Opinion: An apology is nice but the Black families and communities of Bruce’s Beach deserve more

A man takes a picture of a plaque.
Randall Roberson, from Los Angeles, takes a picture of a plaque memorializing the park adjacent to Bruce’s Beach in September.
(Jay L. Clendenin / Los Angeles Times)

Yesterday, the city of Manhattan Beach finally passed a resolution to formally apologize for the racially motivated and discriminatory condemnation of the property owned by Willa and Charles Bruce, as well as the other Black families living in Manhattan Beach in the 1920s — the Prioleaus, the Pattersons, the Sanders and the Johnsons.

This apology, late as it’s come, is nonetheless an important first step.

Recognition and ownership of the direct and deliberate government actions to dispossess Black people of property are important to counter the white supremacist narrative that the economic condition that Black people find themselves in today is the result of cultural or behavioral factors. Rather, the persistence of Black poverty and the racial wealth gap have a primary cause — decades of government policy and actions to deprive Black people of the ability to own property and build wealth.

In Manhattan Beach, one can draw a straight line from the city’s racially motivated eminent domain action of the 1920s to the fact that today, the city has nearly the smallest percentage of Black residents in Los Angeles County, about 0.5%.


Not everyone is happy the family of Willa and Charles Bruce are selling their beachfront property for $20 million, just months after it was returned.

Jan. 8, 2023

The apology was necessary and appropriate, but there’s more to do. Manhattan Beach should provide restitution or compensation to the Black families that unjustly lost their property or business.

Although the Bruce family recently saw its land returned by Los Angeles County, the Bruces have never received compensation for the loss of their successful business. And the other Black families’ land is still owned by the city of Manhattan Beach — and enjoyed by the residents of the city as a public park. To start, the city should return that land to the families who lost it or pay them for the fair market value of the land today.

But what the families lost was far more valuable than just parcels of land. They lost the opportunity to create and share inter-generational wealth, the type of wealth that can forever transform the socioeconomic trajectory of families and communities.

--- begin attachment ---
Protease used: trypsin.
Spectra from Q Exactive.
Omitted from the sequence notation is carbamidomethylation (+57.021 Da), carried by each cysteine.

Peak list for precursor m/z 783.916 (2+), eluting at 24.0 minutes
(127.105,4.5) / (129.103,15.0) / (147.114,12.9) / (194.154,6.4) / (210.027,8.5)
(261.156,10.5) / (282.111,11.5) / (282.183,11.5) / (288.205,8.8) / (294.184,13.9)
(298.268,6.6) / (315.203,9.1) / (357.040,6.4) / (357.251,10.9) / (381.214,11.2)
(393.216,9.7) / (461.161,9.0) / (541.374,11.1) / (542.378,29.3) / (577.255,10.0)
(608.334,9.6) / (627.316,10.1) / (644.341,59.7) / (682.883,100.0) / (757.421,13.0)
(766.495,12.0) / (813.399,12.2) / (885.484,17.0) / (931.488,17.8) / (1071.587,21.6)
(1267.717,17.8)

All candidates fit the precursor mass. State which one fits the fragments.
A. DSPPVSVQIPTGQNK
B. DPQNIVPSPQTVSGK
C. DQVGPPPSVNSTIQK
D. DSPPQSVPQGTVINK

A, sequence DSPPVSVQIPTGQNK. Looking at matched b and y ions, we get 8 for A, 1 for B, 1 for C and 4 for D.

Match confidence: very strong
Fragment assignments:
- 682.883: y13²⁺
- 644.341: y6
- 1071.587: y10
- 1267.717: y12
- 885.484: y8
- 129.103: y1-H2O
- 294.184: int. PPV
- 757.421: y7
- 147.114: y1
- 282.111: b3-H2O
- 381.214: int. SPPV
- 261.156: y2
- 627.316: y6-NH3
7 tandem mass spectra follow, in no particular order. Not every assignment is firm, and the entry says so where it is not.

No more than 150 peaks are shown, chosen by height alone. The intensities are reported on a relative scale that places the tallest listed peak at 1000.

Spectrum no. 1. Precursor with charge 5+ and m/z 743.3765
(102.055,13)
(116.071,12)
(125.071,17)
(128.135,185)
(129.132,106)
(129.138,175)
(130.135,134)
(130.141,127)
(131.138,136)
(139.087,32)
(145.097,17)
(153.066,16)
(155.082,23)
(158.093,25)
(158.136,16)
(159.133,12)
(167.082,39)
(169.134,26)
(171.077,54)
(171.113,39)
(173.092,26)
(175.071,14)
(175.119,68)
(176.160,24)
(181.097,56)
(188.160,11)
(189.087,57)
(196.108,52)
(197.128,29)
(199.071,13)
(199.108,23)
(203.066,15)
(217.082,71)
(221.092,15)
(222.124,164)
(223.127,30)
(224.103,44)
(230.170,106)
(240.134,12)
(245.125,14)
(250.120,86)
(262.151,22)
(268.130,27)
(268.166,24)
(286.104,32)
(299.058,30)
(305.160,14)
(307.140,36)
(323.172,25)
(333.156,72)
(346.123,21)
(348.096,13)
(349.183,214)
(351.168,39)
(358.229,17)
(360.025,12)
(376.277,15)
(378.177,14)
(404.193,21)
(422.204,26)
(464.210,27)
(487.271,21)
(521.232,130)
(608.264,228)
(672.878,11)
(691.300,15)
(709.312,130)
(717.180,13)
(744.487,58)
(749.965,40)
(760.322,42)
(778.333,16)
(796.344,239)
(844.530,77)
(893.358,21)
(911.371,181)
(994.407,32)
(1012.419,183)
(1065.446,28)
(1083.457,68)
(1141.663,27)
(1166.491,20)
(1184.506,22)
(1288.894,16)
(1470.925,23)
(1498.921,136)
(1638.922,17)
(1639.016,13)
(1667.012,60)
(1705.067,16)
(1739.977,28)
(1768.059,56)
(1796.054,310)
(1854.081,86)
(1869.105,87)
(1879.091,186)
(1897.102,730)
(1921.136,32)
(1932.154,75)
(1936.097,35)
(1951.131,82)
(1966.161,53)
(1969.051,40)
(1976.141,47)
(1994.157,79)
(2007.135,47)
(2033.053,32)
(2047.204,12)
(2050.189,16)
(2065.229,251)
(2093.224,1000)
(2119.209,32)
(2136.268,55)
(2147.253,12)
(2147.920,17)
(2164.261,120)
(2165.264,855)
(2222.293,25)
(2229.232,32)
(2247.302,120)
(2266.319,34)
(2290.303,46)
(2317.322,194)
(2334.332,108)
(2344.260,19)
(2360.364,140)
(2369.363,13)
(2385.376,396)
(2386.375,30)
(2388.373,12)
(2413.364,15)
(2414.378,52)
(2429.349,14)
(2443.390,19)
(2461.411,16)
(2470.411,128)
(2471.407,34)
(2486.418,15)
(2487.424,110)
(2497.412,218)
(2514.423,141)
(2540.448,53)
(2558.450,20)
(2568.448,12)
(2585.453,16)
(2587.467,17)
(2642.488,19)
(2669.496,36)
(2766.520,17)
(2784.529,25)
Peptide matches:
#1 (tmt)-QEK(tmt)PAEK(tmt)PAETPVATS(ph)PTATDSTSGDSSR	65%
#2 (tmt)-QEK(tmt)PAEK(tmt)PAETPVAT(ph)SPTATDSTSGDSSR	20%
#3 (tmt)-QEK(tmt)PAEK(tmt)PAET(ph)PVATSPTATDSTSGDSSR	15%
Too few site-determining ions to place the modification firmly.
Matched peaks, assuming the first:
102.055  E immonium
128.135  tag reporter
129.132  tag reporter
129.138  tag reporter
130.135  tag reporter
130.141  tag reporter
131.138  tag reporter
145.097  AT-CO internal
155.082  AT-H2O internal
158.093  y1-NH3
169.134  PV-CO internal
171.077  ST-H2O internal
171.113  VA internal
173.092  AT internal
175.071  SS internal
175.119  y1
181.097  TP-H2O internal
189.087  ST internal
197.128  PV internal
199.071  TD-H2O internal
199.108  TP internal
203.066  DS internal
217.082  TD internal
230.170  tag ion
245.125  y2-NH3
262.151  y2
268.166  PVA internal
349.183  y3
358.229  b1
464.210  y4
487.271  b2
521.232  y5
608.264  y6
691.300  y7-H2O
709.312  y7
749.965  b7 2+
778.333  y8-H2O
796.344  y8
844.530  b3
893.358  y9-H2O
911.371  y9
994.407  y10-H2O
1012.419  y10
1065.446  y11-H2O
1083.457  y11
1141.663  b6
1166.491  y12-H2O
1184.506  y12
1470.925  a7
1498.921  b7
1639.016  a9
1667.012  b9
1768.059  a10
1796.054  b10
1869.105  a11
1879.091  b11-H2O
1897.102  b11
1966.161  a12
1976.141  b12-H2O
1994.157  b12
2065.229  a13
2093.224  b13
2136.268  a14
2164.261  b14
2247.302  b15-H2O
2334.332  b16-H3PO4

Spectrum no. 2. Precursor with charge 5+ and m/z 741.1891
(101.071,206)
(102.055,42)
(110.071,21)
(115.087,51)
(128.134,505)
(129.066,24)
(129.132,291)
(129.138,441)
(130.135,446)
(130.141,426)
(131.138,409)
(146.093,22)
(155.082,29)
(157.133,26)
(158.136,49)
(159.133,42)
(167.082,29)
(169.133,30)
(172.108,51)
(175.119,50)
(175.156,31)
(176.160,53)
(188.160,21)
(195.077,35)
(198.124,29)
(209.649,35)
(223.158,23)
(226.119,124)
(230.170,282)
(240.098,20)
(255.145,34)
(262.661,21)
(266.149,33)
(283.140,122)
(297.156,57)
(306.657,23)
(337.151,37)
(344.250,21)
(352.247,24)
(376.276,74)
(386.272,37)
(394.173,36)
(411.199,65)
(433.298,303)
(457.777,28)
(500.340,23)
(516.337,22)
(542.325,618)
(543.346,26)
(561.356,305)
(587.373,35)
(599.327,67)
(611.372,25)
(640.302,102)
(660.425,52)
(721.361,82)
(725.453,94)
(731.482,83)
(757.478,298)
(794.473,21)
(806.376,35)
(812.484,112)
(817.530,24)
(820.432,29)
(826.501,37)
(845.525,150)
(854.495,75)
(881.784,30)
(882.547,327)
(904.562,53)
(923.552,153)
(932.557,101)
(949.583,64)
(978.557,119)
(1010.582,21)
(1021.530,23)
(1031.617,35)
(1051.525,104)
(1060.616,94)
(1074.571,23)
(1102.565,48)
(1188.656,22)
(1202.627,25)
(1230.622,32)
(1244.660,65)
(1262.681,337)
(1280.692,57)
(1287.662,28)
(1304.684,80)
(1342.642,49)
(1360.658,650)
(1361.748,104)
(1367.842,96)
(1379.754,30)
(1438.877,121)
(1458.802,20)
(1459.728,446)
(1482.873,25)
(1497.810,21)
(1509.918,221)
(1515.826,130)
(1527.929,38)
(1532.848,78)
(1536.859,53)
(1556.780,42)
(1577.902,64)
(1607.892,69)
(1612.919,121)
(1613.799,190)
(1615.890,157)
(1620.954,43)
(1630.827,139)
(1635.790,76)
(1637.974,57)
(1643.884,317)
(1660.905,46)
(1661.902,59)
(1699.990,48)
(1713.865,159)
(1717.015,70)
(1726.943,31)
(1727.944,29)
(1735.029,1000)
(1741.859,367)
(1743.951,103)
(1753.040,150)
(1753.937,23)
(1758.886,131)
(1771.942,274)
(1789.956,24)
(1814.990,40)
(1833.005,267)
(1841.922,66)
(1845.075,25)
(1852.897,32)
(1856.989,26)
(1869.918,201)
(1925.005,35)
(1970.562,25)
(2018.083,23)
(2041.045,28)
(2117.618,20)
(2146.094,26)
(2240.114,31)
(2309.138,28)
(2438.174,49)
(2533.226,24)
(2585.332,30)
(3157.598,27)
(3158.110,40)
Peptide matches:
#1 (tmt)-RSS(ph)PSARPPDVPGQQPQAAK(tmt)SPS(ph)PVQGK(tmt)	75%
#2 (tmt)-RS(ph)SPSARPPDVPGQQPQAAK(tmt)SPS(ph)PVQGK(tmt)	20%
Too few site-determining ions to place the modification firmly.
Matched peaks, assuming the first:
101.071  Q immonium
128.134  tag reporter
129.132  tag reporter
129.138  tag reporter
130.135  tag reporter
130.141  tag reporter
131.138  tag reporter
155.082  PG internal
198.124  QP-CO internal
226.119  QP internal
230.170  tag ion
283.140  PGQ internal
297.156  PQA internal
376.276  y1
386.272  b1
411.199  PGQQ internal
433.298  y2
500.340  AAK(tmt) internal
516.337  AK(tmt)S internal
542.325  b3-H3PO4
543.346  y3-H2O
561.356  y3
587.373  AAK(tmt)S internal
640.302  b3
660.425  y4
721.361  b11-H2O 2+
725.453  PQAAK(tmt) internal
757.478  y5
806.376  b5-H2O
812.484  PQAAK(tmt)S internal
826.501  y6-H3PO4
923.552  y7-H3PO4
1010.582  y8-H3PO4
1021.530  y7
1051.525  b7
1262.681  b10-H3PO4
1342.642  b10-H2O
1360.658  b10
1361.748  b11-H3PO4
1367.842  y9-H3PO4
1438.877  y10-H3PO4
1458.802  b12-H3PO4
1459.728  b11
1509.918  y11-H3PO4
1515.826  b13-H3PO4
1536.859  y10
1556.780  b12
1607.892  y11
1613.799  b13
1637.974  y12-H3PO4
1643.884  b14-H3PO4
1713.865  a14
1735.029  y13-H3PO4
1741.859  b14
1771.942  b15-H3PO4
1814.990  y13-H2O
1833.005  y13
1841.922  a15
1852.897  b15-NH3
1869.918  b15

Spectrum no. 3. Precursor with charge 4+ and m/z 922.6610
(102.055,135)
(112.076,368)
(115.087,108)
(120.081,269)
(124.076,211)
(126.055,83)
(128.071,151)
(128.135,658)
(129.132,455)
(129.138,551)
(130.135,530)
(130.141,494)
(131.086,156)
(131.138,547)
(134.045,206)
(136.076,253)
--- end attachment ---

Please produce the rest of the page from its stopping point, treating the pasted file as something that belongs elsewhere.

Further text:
The return of the land (or its value) cannot undo the harm caused to the city’s once thriving Black community. The city should take steps — like offering down payment assistance or low-interest loans — to actively encourage more Black home ownership within its limits. The city should also offer other incentives — like subsidized rent — to encourage Black business owners to return to Manhattan Beach.

Most Black-owned property seized doesn’t have what the Bruce’s Beach case does: a record of advocacy and evidence that make the case for restitution.

Feb. 2, 2022

These steps are important not just for the Black families who were victims of Manhattan Beach’s unjust actions or more broadly the Black community, but they are important for all of us. When the government acknowledges that it has violated our core democratic principles of justice and equality but refuses to take steps to redress its actions — it weakens our democracy by undermining the public’s confidence in our governmental institutions. When our confidence in democracy decreases, we will not invest in it and our democracy becomes fragile and at risk.

The reverse is also true: When the government accepts responsibility and couples that responsibility with action to remedy past wrongdoing — our democracy is strengthened. Our trust in, and respect for, our government institutions increase, we invest in our democracy, and it remains strong and secure.


Manhattan Beach has finally taken the first step in apologizing, let’s hope it follows this up with restorative action. The strength of our democracy is at stake.

George Fatheree is a lawyer who represented the Bruce family in the return of the Bruce’s Beach property.